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Lawyers for landlords ask federal court to block new eviction moratorium

The filing marks the first challenge in federal court to President Joe Biden‘s latest efforts to stop evictions and comes after the administration allowed a previous freeze to expire, setting off fury among members of his own party.
The new moratorium, announced Tuesday, applies to areas of the country with high or substantial transmission of Covid-19. The new ban is more tailored than the first, but it still covers 80% of US counties and 90% of the US population who are renters.
In Wednesday night’s emergency application, lawyers for the landlords say that in “substance and effect” the new moratorium amounts to an “extension” of the “same unlawful ban on evictions that has been in effect since September 2020.” The lawyers charged that the US Centers for Disease Control and Prevention acted in “bad faith” to “relieve political pressure” on the White House “and used litigation delays to buy more time” to keep the “unlawful order in place.”
What the Supreme Court and lower courts have (and have not) said about the eviction moratoriumWhat the Supreme Court and lower courts have (and have not) said about the eviction moratorium
The new filing marks the latest turn in a dispute that has ricocheted through the courts as the Delta variant has surged. In Wednesday’s filings, the lawyers noted that during an unusual news conference on Tuesday, Biden acknowledged that the new moratorium might not pass legal muster.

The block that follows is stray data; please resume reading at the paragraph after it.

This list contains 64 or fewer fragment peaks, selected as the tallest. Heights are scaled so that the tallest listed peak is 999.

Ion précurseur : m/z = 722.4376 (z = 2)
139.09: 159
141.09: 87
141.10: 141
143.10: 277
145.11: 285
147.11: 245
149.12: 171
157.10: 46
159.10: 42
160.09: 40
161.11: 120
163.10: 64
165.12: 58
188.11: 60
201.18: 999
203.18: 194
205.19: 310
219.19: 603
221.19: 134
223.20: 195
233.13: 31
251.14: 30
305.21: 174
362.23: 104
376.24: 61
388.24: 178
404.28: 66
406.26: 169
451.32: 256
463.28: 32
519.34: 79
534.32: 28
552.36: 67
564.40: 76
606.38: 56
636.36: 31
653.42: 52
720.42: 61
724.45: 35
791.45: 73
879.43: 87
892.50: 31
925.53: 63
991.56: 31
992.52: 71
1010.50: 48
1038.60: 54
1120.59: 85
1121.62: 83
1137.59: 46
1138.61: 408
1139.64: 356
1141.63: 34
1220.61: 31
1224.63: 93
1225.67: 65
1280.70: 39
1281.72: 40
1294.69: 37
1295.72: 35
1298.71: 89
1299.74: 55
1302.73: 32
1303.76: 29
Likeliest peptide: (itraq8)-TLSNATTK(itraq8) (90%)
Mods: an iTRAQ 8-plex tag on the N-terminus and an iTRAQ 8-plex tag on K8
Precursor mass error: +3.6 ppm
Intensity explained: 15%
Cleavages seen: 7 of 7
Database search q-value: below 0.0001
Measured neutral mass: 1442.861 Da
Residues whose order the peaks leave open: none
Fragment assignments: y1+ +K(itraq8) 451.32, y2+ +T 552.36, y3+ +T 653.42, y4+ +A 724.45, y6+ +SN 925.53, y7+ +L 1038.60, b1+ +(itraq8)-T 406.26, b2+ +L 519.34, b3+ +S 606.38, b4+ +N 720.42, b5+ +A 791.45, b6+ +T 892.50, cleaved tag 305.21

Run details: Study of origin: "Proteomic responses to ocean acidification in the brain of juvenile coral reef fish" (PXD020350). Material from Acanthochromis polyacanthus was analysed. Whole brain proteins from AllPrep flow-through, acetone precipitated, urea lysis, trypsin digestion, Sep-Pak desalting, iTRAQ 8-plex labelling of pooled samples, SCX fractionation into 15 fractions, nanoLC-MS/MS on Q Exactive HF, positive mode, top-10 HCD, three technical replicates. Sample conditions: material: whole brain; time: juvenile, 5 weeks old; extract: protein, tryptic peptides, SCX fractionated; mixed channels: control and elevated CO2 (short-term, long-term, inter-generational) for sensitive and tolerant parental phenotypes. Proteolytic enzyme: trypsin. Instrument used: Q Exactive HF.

“The President candidly acknowledged that issuing the extension without legal authority was a delay tactic because, ‘by the time it gets litigated, it will probably give some additional time while we’re getting that $45 billion out to people who are, in fact, behind in the rent and don’t have the money,’ ” Brett A. Shumate, a lawyer from Jones Day who is representing the landlords, said in the emergency application.
It was filed with Judge Dabney Friedrich, a Trump appointee who sits on the US District Court for the District of Columbia.
Back in May, Friedrich held that the CDC had exceeded its authority in allowing the previous moratorium, but she agreed to put her ruling on hold pending appeal. An appeals court allowed the moratorium to remain in place, as did a divided 5-4 Supreme Court at the end of June.
Ultimately, five justices, with Chief Justice John Roberts and Justice Brett Kavanaugh siding with the liberals, denied a request to lift the stay.
But critically, Kavanaugh, serving as the swing vote, said he thought after the moratorium expired on July 31, “clear and specific congressional authorization (via new legislation) would be necessary for the CDC to extend the moratorium.”
Now the landlords are going back to the District Court arguing that the new moratorium is simply an extension of the last and should be blocked.
“Justice Kavanaugh’s controlling opinion made clear that the CDC could not extend the moratorium beyond July 31 absent new legislation,” Shumate said.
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